Front page news in this morning’s Népszava: "Riots: the Budapest court reduced the sentences." From reading the article it becomes clear that this decision was reached on appeal and therefore is final. As usual, in the Hungarian media, court reporting can be a bit foggy. For example, the reporter neglects to tell us what punishment was meted out in the lower courts, but let’s be grateful for the snippets found in this article. The article talks about "last fall’s disturbances," which could be either the siege of the television station or the riots on October 23. From one sentence we learn that one of the accused was banging on a police car on Rákóczi Street, so it seems that the offense occurred on October 23. At any event, the higher court reduced Ádám Béla Géczi’s punishment to an eight-month suspended sentence. If the "young adult" doesn’t repeat his violent outburst against the police, if he doesn’t take part in further disturbances, or, more precisely, if no one catches him, then he is off scot-free. The judges took into consideration his youth, that he had no criminal record, that he lives with his parents in an orderly household, and (this is the most interesting) that "he was carried away by what was going on around him."
The other man’s crime seems to me much more serious. Tamás Zoltán Horváth was armed, and he and his fellow rioters, as a group, attacked "an official person." I assume a policeman. His sentence was reduced to fourteen months in jail. Again, we have no idea what the decision of the lower court was. The reasoning for the reduced sentence was very similar to the previous case: he was young, had no criminal record, and "under normal circumstances" wouldn’t have committed a crime. (How do they know that? It’s beyond me!)
In the current situation, when democratic institutions and principles are being challenged by right-wing extremists, Hungary is plagued by poorly crafted laws and by a judiciary that has not attracted "the best and the brightest." (In Hungary it was neither prestigious nor financially rewarding to be a judge.)
First, the problem with the laws. Almost twenty years ago, when the opposition tried to hammer out a new constitution and an accompanying set of laws, they tried to be extra liberal. As a result, they enacted laws that are ill suited to restrict the activities of people whose intentions are not always honorable. Moreover, the laws themselves were rather hastily crafted; under closer scrutiny they are subject to multiple interpretations. So the police often don’t know what their competence is. What they can do, what they cannot do. They are afraid to act decisively because then they can be accused of being the successor to the old repressive police force of the Kádár regime. To change these laws the government would need a two-thirds majority of the members of parliament, but given the current political situation this is clearly impossible.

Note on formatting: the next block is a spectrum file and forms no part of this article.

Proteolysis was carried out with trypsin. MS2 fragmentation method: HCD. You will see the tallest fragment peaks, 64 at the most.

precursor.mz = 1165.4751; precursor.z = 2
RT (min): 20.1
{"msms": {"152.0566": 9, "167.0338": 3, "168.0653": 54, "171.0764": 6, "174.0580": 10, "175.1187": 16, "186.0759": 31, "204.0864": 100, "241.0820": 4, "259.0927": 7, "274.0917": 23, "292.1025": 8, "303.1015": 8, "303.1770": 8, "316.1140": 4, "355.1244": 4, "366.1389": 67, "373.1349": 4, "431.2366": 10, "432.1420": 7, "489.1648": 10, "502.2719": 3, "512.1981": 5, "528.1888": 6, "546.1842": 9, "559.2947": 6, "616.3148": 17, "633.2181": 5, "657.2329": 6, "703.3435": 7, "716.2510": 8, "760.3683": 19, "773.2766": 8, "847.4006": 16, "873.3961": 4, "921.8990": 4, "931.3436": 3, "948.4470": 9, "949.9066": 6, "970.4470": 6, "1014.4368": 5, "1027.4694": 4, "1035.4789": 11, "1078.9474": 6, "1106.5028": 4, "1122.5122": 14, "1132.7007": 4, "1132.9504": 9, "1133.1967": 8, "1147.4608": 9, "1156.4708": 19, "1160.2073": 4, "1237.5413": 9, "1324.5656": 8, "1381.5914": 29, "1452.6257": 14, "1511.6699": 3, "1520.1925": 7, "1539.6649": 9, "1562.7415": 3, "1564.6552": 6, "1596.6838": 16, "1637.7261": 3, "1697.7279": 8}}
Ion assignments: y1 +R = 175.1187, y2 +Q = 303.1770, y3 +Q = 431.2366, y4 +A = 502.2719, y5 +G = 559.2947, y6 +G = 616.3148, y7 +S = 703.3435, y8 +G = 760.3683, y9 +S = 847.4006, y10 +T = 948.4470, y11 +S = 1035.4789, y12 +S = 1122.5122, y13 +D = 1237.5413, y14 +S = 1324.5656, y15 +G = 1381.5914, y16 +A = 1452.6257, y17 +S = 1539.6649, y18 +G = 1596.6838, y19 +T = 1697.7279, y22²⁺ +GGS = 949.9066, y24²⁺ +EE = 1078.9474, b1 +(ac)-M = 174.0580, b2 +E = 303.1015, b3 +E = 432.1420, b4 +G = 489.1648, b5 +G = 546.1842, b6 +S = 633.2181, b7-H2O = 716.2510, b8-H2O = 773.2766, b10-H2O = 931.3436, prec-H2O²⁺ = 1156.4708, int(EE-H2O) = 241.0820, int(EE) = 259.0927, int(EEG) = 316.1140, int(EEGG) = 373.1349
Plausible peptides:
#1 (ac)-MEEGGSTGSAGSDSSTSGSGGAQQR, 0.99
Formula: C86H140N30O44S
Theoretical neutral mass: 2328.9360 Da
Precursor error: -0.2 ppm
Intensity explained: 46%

And then there is the question of the competence of the judges. If the spokesman of the Budapest Court is any indication, these judges seem to wear blinders. And logic is not their strength either. The following conversation between Judge László Gatter and József Orosz, reporter for KlubRádió and Napkelte, will perhaps elucidate what I mean. The topic was the registration of the Hungarian Guard as an officially recognized organization. Gatter kept repeating that the court cannot use its own judgment in determining whether or not to allow the registration of an organization. Gatter claims that their decision can be based only on what they read in the application. In the Guard’s application there was nothing that would have prevented its registration. "They had no choice, they had to allow it." Orosz is not the kind of man who gives up easily. He recalled that the Jobbik asked for a permit in mid-April and that it was sometime at the end of June when the permission was granted by the court. In the meantime, Gábor Vona, head of the Jobbik, gave several interviews from which it was obvious that the real aim of the Guard was not what appeared in the application. In brief, the contents of the application were a pack of lies that served only one purpose: to make the Guard legal. Should the courts take this into consideration? Gatter’s answer: No! It doesn’t matter what happened between the request and the granting of the permission, the courts have no room for any kind of consideration. I find this an absurd position. But what can one do? Nothing! This is the voice and stance of the independent Hungarian judiciary.
Continuing the theme of "consideration," Orosz inquired whether the judges could take into consideration that the riots were actually aimed at overthrowing a legitimate, democratically elected government. Absolutely not: this would be a politically motivated consideration, and the courts cannot get involved with politics. Can’t the courts distinguish between politics and democracy? Need I say more?